Game Design will allow learners to develop a wide range of skills by devising game concepts from initial creative ideas through the pre-production, production and testing of games phases using digital technology. Learners will also gain a broader knowledge of the games industry and the roles and careers offered which is beneficial for progression to university courses or employment within the games sector. This course addresses the shortage of game designers & developers within the Leeds City Region.
Subject Intent: Why Creative Media Practice: Games Design?
What will I study?
Diploma and Extended Diploma:
- A1: Skills Development – You will explore and develop different media skills relating to games design e.g. digital graphics, 3D and 2D animation, sound.
- A2: Creative Project – In response to a brief, you will plan, develop and produce a media product, applying the skills you learned in A1.
- B1: Personal Progression – You will explore career opportunities, produce materials to help in your career development and research potential pathways into the games industry.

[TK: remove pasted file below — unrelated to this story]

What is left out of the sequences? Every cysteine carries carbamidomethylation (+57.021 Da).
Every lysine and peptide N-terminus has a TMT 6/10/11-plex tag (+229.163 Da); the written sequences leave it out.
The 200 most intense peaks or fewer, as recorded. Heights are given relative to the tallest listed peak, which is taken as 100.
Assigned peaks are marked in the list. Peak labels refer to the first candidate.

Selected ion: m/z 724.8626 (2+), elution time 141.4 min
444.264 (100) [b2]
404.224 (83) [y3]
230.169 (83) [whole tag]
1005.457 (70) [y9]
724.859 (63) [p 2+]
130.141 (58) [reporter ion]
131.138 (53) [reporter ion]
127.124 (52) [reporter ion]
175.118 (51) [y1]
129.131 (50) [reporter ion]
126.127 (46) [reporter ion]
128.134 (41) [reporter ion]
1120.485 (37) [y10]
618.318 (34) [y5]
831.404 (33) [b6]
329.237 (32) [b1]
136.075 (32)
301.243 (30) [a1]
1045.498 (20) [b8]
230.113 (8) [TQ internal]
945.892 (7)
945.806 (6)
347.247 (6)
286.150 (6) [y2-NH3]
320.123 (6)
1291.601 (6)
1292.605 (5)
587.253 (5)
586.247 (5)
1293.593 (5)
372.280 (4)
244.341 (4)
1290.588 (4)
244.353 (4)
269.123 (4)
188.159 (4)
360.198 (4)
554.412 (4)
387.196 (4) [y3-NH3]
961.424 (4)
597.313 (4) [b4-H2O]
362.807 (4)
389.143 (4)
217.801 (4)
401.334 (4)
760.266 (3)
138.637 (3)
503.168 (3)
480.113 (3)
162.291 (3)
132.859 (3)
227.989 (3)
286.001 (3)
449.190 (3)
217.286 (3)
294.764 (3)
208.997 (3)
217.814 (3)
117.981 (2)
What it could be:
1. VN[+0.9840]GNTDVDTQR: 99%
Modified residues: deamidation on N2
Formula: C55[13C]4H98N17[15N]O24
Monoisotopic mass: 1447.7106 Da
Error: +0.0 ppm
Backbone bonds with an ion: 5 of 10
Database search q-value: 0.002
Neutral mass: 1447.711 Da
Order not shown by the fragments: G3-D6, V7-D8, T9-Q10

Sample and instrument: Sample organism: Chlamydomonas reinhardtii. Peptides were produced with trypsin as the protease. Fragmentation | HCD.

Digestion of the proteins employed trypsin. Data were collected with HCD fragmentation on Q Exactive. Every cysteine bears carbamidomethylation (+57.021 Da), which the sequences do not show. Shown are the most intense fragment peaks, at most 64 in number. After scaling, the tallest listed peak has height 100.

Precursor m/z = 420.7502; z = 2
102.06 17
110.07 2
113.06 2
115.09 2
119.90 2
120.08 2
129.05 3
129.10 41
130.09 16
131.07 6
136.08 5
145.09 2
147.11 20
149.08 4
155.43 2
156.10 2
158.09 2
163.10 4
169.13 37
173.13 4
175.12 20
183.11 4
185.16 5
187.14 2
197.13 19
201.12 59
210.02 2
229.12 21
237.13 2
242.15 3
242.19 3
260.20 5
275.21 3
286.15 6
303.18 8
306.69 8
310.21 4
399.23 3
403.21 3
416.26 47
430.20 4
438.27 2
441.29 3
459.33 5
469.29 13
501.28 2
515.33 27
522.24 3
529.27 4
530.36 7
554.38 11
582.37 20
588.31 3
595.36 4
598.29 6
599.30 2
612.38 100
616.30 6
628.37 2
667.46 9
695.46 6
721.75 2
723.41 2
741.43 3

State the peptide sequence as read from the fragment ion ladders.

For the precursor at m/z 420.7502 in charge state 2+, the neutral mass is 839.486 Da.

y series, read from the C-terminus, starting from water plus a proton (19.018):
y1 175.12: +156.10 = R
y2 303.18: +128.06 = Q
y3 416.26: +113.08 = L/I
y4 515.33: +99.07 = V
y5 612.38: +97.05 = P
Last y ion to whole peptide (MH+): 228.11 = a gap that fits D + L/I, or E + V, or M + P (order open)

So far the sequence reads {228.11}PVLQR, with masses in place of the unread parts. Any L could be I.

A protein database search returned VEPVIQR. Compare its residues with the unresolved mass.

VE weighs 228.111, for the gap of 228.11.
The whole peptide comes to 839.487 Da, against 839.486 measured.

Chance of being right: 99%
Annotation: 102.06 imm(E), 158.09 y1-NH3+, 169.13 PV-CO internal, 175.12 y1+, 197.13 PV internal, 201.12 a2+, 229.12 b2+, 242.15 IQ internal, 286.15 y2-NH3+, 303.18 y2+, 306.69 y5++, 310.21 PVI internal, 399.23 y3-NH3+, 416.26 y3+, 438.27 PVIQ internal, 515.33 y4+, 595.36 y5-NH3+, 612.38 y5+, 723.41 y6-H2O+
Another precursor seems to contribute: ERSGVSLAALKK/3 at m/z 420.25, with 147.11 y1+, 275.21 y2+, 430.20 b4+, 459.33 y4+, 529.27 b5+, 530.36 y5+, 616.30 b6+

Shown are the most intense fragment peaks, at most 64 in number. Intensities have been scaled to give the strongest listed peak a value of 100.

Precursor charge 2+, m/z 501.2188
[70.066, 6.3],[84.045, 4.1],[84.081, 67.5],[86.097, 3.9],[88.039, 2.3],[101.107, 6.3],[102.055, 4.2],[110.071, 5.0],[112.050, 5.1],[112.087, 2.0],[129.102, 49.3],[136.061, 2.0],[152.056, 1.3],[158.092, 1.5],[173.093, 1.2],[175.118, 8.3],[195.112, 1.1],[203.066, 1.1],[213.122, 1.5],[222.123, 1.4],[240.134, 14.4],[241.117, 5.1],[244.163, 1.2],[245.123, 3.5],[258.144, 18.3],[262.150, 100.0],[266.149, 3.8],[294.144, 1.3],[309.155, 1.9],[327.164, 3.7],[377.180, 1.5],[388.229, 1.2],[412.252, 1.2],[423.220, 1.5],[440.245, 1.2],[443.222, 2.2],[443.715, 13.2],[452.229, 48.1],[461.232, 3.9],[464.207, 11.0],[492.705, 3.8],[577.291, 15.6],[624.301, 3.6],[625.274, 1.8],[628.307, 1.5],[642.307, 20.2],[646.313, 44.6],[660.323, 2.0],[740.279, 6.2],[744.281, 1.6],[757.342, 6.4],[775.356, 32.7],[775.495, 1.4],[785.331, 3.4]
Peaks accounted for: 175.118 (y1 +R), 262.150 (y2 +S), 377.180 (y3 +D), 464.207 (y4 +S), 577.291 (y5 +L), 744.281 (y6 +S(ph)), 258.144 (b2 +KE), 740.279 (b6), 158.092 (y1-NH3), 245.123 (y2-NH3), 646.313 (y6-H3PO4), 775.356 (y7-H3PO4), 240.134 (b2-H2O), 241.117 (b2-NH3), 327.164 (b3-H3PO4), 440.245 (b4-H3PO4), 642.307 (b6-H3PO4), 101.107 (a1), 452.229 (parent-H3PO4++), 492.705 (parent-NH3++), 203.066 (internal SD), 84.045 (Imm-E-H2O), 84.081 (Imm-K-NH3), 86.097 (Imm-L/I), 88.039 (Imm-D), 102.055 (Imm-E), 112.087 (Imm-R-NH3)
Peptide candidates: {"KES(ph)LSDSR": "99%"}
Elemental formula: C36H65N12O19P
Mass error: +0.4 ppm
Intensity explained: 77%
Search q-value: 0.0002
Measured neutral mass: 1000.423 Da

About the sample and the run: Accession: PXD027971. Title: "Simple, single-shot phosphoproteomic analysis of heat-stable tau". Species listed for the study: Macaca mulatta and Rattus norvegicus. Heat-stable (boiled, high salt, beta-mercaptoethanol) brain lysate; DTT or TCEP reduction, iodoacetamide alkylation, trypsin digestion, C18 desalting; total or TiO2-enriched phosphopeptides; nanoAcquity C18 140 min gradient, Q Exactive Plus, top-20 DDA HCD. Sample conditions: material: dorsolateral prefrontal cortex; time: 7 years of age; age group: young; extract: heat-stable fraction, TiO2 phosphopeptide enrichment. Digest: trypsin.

- B2: Creative Industry Response – This is the major project of your two-year course. It is similar to the A2 Creative Project but should be much bigger in terms of its ambition and scale and should demonstrate a sophisticated understanding and use of practical skills.
Creative Media Practice: Games Design
Please note: Subject videos have been filmed from colleges across our Trust.
What are lessons like in this subject?
Through a series of practical workshops and creative projects, you will develop the skills required to work towards a career in the games industry. Some of the things you will cover in lessons are 3D modelling software, how to use a game engine, 2D animation techniques and sound production for games. As well as this, you will work on researching, developing and pitching ideas for your own projects. Lessons are a combination of practical, teacher-led workshops, theoretical delivery and creative project work. Sometimes you might be working in small groups but much of the work is done independently. We also have links with local games designers who will give you feedback on your ideas. We also visit games expos to see the latest innovations and universities to explore what degree courses are available in games design.
The course introduces you to lots of high-quality software, some of which is commonly used in the industry, and teaches you how to use them effectively. I’ve learned a lot since I started the course, and there’s still even more to learn.
Jack Lockwood, Outwood Academy City Fields